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Why New Daedalus?

Daedalus was the mythical great architect and artificer of the classical world. Today, embedded intelligence is enabling the most profound changes in the way we create and use buildings since his day.

Building Intelligence meets the Intelligent Building. The Intelligent Building negotiates with the Intelligent Grid. How will this transform how we interact with the physical world?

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« Distinguishing Building Service Semantics from Ontologies | Social interactions will define success of Electric Cars »
Wednesday
Jul022008

Abstract, yes, but which abstractions…

Building systems do not often produce useful information because they usually serve up concrete data, not abstract information.

Data is that annoying stream of consciousness woman who sat next to you on the bus. “Now my arm itches. Look at that girls over there; didja ever see a dress like that. I have something in my shoe. That man is looking at me funny. My nose itches. I hope I don’t miss my stop. I wonder if the fish at the store will be fresh. The fish last week was not fresh. My bra is uncomfortable.”  You really can’t do much with data, unless you know a lot about its source.

Information conveys something that is actionable. This means that all of the background details have been stripped away and you are presented with something simple, something that offers a choice.

Right now, there is great concern about information and choice about energy as a matter of national policy. Many measures are being presented as the basis for policy and law. Social and editorial arguments are being made about metrics and information. One element I am thinking of is, is fleet mileage and miles per gallon (MPG).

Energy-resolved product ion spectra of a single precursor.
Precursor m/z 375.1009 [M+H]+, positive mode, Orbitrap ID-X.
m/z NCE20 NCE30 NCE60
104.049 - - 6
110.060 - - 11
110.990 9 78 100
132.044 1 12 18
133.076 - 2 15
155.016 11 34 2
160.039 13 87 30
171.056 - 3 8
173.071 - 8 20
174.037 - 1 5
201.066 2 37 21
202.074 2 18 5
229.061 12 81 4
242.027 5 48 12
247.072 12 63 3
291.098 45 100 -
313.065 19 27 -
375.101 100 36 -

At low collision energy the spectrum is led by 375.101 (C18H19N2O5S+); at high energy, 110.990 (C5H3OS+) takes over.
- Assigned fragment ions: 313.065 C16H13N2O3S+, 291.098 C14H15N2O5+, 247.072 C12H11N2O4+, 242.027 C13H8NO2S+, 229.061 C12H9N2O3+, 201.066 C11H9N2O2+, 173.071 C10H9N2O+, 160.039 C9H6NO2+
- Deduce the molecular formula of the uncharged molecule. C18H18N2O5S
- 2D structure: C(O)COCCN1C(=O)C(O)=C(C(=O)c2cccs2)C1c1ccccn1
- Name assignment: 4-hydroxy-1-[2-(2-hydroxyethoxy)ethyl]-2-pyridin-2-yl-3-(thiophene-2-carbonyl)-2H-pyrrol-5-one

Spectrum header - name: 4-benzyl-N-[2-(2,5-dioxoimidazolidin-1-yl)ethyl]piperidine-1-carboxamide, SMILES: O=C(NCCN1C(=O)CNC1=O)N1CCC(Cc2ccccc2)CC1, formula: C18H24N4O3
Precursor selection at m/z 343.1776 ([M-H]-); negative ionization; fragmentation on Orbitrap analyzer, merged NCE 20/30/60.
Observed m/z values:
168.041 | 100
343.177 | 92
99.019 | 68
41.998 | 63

Richard Larrick and Jack Soll have just published a study of decision making using the MPG standard on cars. They have concluded that when presented with multiple choices, people usually make the wrong one when presented with MPG, and indicate that people would make much better decisions if presented with GPM, (or perhaps Gallons per 100 Miles).

You see, if we can move 10% of our automobile fleet driving SUVs from 12 MPG to 14 MPG, we will have a much greater effect on total gas used than if we move a different 10% of our fleet from 38 MPG to 44 MPG, assuming both segments drive the same miles. My readers are a numerate bunch – do the math; it is bet to upgrade the least efficient vehicles. People presented the same information expressed in terms of Gallons per 100 miles, have a much greater tendency to make the correct choice.

Now if everyone switched to driving 44 MPG cars, it might be better still, but that is not likely to happen. The people who sneer at hybrid SUVs may be off the mark, because there may be a lot more value for society in hybrid SUVs than there is in hybrid coupes.

Even though it grieves me, as a Carolina boy citing work from economists at the Fuqua School of Business at Duke, I recommend checking out the article in the June 20 issue of Science.

Regular readers know that I am interested in developing simple numbers to represent building performance and service provision. This study provides a caution. Even if we get the variables correct, deciding which is the numerator, and which the denominator may be critical…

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